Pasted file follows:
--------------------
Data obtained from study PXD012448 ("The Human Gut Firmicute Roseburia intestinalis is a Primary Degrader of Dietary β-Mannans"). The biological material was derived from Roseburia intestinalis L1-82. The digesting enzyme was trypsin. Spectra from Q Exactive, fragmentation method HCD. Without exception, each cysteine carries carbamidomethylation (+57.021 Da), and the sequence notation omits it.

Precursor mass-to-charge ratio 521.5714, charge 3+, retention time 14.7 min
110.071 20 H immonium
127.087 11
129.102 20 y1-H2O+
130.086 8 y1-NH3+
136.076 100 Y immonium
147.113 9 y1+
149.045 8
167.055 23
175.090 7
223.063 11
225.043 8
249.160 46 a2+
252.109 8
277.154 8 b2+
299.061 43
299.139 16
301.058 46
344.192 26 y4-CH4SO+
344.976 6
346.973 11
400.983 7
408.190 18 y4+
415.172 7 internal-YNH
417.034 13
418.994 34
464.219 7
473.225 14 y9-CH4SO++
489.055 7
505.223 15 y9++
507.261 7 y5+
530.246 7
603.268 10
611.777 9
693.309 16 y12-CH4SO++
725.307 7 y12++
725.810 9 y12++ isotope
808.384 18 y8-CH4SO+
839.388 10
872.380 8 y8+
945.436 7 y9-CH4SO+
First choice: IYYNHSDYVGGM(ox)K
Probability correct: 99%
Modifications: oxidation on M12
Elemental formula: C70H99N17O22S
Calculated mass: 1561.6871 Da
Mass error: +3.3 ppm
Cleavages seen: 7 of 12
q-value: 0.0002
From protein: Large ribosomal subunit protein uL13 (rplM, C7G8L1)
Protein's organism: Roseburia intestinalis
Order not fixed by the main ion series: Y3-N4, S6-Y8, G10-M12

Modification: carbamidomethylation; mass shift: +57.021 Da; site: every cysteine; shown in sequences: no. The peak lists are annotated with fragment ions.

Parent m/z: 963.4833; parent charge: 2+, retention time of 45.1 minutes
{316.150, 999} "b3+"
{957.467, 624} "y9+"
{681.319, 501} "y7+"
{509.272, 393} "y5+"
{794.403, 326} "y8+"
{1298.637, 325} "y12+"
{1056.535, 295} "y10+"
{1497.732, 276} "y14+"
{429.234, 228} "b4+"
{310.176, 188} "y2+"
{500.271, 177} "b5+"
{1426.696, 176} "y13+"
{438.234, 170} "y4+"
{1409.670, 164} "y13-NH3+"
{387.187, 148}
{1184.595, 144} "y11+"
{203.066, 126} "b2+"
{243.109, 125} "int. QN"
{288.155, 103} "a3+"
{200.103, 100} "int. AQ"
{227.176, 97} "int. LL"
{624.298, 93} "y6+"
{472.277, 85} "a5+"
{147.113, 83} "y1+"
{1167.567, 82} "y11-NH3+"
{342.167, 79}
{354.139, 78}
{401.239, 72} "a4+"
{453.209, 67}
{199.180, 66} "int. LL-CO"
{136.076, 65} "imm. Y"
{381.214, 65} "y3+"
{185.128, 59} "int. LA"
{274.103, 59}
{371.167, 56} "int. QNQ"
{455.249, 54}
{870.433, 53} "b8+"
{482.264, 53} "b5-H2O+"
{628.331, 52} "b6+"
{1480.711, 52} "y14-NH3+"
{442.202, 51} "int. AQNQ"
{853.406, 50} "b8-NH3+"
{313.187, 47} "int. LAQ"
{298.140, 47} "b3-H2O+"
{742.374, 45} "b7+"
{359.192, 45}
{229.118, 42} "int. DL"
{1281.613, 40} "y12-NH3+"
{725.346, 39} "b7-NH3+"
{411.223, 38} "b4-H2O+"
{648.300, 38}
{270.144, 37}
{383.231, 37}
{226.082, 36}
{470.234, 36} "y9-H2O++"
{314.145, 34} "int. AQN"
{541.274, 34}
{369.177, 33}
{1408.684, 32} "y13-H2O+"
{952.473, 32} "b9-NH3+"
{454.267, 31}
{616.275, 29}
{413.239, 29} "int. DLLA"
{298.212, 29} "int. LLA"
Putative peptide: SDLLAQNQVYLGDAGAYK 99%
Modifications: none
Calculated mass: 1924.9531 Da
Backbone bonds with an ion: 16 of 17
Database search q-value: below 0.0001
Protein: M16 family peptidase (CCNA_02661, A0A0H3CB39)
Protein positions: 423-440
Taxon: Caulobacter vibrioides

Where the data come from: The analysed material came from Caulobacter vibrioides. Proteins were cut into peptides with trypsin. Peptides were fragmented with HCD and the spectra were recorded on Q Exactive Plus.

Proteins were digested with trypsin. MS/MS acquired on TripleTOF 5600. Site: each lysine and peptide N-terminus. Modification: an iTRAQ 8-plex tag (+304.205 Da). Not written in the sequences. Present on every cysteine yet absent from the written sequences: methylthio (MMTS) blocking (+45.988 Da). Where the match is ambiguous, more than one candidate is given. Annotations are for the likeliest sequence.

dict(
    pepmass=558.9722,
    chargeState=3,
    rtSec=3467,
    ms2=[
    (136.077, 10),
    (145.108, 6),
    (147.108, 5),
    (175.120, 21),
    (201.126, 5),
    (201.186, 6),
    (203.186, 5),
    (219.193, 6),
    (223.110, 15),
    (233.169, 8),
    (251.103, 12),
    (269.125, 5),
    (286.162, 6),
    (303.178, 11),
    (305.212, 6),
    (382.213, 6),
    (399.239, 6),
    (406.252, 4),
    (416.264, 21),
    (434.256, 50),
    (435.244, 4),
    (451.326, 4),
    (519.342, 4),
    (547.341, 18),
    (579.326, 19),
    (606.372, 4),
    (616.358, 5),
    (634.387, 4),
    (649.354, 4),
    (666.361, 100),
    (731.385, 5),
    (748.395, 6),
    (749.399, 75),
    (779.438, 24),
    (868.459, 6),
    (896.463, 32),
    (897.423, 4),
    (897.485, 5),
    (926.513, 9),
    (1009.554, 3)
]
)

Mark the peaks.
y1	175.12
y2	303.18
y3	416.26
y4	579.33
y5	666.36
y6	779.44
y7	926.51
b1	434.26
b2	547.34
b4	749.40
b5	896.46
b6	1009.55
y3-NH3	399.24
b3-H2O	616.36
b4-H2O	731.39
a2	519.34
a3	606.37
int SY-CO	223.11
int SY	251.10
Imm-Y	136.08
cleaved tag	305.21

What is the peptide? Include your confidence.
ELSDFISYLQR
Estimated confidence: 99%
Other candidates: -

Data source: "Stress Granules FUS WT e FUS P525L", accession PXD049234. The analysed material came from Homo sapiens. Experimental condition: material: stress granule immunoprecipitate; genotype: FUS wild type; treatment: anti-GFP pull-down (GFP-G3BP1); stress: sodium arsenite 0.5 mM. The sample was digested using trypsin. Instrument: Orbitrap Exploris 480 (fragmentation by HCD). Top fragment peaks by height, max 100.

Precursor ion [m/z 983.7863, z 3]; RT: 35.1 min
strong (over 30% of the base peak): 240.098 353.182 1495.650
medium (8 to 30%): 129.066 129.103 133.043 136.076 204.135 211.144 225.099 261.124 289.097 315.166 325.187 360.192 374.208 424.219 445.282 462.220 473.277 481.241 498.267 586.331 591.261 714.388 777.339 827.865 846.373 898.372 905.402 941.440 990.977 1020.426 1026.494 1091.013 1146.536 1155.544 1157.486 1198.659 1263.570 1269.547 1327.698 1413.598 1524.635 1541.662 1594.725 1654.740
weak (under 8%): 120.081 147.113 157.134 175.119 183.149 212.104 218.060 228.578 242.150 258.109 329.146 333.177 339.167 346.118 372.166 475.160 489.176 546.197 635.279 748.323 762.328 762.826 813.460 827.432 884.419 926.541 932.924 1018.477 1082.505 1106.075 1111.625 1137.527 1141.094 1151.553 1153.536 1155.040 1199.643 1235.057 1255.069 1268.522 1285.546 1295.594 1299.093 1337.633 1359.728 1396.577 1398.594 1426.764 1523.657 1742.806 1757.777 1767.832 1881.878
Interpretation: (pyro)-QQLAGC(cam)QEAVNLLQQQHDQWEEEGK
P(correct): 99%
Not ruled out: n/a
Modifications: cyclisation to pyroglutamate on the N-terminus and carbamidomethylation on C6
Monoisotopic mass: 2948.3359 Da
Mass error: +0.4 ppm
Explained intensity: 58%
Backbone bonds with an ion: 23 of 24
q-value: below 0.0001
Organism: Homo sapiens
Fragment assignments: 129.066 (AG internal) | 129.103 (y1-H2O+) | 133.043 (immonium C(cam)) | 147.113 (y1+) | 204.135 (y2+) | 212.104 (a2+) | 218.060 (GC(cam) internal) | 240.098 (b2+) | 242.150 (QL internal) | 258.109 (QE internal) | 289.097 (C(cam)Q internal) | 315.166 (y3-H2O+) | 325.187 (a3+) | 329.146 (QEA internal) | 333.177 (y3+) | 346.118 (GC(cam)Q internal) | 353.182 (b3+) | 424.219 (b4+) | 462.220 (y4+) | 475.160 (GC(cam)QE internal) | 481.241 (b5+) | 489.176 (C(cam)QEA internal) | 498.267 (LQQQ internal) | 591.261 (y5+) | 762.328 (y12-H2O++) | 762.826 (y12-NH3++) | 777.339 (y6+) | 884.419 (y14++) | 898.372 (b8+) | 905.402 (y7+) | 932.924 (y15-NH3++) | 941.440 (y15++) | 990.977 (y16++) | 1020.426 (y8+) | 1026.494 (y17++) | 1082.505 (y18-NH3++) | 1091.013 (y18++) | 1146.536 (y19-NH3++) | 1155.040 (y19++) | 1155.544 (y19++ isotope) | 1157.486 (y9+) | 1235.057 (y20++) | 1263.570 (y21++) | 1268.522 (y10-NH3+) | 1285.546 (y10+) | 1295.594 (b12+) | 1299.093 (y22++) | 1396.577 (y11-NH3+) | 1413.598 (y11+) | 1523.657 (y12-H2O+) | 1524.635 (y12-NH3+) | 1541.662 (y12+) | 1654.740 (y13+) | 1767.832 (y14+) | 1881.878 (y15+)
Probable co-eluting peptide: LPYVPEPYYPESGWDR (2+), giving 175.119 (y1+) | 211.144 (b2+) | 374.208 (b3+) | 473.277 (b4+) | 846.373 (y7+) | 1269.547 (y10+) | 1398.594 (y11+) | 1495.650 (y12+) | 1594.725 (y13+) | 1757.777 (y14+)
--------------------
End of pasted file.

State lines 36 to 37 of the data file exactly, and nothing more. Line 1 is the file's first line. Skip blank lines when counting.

693.309 16 y12-CH4SO++
725.307 7 y12++